Advanced search

Unisex names / "boys" names for girls

(71 Posts)
Afreshstartplease Sat 30-Apr-16 17:55:24

What are people's thoughts on giving girls what are usually "boys" names e.g. Dylan, Elliot etc ?

Or unisex names?

Have you given your dd a name like this and regretted it!

Sophronia Sat 30-Apr-16 18:05:41

I don't like most of them, but I do like a few, e.g. Devon, Rowan, Morgan, Darrell, Aubrey...

ThroughThickAndThin01 Sat 30-Apr-16 18:07:08

I dont think you should give a girl a boys name.

Or call a boy Sue.,

Ilovewillow Sat 30-Apr-16 18:09:26

I think they can really work and would be only too happy to use a "boys" name for a girl or vice versa.

DesertOrDessert Sat 30-Apr-16 18:12:01

Robyn, Kim, Lindsay all spring to mind, ontop of those in the original and Sophronia message.
Jo, Sam, Charlie, Alex are all unisex abbreviations, all be it from different Christian names.
Don't have an issue with any, but a girl called Kevin would be a step too far for me.

Dinosaursdontgrowontrees Sat 30-Apr-16 18:14:36

Met s little girl called Rory the other day. I thought it really suited her. Very cool name.
I like Robyn a lot too.

OneMagnumisneverenough Sat 30-Apr-16 20:21:24

Since there are millions of girls names already why not use one of those and leave some names for boys?

ArmfulOfRoses Sat 30-Apr-16 20:22:24

I once knew a girl called Jamie.
Really suited her.

Winterbiscuit Sat 30-Apr-16 21:01:01

I don't like the way it seems to work only one way round. If it's supposedly cool for a girl to be more like a boy, by having a boys' name, why does the reverse not seem to apply?

Luciferbox Sat 30-Apr-16 21:04:46

I've known a Robyn, Reese, Jamie, Sydney and a Frankie.

TheDowagerCuntess Sat 30-Apr-16 21:06:17

Exactly Winterbiscuit.

squoosh Sun 01-May-16 00:55:08

It makes me wonder why 'unisex' only works one way, girls being given boys names. I can't picture a thread where someone asks if they should call their son Lily.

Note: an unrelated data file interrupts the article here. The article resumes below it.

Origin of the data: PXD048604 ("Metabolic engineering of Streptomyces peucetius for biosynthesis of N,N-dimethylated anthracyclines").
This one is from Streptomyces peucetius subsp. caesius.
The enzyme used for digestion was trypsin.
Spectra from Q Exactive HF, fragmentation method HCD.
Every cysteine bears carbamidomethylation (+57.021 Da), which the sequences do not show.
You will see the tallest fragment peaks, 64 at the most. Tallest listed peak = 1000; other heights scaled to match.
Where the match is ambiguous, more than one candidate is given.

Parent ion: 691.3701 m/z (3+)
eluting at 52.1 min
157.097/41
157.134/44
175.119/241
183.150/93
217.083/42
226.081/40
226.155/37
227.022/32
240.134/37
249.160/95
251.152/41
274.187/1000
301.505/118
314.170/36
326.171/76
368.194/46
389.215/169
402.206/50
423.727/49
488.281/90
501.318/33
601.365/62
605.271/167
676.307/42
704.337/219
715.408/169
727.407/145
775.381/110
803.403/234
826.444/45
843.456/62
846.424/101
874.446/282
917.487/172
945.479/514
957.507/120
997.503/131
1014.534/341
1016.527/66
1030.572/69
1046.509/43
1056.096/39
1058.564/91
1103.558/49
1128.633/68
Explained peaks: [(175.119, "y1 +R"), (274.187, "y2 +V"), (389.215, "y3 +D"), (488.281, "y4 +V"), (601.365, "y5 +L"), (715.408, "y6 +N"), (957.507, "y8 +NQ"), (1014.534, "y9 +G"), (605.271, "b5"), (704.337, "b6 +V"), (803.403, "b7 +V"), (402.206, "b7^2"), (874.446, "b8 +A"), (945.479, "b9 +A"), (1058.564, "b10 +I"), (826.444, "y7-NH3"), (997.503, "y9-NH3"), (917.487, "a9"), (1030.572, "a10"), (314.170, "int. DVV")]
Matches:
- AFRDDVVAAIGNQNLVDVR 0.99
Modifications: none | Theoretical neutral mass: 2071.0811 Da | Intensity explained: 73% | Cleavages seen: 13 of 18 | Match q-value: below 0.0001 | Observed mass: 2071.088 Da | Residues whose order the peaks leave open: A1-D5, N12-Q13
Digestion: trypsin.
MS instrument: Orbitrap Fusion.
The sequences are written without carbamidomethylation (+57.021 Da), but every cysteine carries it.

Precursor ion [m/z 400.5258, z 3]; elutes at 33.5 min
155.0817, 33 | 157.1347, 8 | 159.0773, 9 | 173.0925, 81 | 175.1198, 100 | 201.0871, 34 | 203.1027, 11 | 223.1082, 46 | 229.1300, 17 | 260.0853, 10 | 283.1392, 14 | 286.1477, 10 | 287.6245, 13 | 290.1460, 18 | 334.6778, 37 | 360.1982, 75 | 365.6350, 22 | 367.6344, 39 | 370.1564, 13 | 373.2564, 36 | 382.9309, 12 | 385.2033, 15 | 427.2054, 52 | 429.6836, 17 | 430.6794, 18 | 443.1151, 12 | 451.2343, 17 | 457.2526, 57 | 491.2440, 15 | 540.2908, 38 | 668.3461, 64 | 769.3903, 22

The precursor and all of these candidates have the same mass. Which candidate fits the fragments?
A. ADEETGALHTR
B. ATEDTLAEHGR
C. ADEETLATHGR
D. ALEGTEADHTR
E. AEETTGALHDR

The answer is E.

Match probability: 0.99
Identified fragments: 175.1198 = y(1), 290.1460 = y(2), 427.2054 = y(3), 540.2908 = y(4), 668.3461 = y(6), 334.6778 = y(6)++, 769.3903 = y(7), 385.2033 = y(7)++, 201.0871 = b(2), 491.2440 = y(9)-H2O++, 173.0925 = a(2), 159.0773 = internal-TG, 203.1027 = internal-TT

squoosh Sun 01-May-16 00:56:08

Or as Winter said hours ago smile

Lucked Sun 01-May-16 01:02:25

Beverly 😀 Scout
Andy/Toni but would have to be MN got Antonia.
There is ace ale character on the good wife called Luca.
Bailey and Peyton are very American but unisex.

MarthaCliffYouCunt Sun 01-May-16 01:04:58

and leave some names for boys?

The names dont run out. Boys can use them too.

Lucked Sun 01-May-16 01:06:05

Ainsley -character on the West Wing

FarelyKnuts Sun 01-May-16 01:08:02

Among my female friends I have a Peta, Blaise, Robin, Toni, Cory and a James.
But also two male friends called Josie and Neesha.
So it's not always one way.

TheDowagerCuntess Sun 01-May-16 03:06:15

An American friend recently called her DD Bryce.

DS goes to school with a Harper - probably more of a boyish name when he would've been given it in 2009, but now definitely seems like a girl's name...

mrsschu Sun 01-May-16 08:01:49

I'm not a fan of unisex names generally and exactly for the reasons mentioned here - nobody ever thinks it's a good idea to give their boy a girl's name but it's somehow cool and "different" to give a girl a boy's name. When boys start being called Amelia and Jessica with the same reaction as girls being called Elliott and Flynn, then I'll feel fine with it.

OneMagnumisneverenough Sun 01-May-16 08:06:24

"Names don't run out"

Well actually they do. There is already a lesser variety of boys names and maybe parents of boys dont want to use what is now considered a girls name for their son so it limits their choice even further.

LadyAntonella Sun 01-May-16 14:13:01

I think it can go both ways. I've met men called:

- Casey
- Jodie
- Kelly
- Kerry
- Lindsay
- Hilary
- Kim
- Liv (short for Olivier) and other French names like Michel (pronounced Michelle) and Nicholas (pronounced Nicola)

I like it. I also like Beau for a girl, though I don't think that's a popular one on MN (and yes I speak French and yes I know it isn't grammatically correct)! grin

JingsAndCrivens Sun 01-May-16 14:16:37

Lindsay and Hilary both started out as boys' names.

JingsAndCrivens Sun 01-May-16 14:17:38

They're good examples of names that are now perceived as belonging to girls.

LadyAntonella Sun 01-May-16 14:20:15

"Lindsay and Hilary both started out as boys' names."

That's so interesting - I would have always said they were "girls'" names. Though the Lindsay I know of is in his 60s at least. The Hilary is in his 30s but everyone calls him Hill. It suits him. He's quite cool.

LadyAntonella Sun 01-May-16 14:21:11

Sorry I meant to say the Lindsay I know is in his 60s at least so it makes sense that his name is traditionally 'male'.

Join the discussion

Join the discussion

Registering is free, easy, and means you can join in the discussion, get discounts, win prizes and lots more.

Register now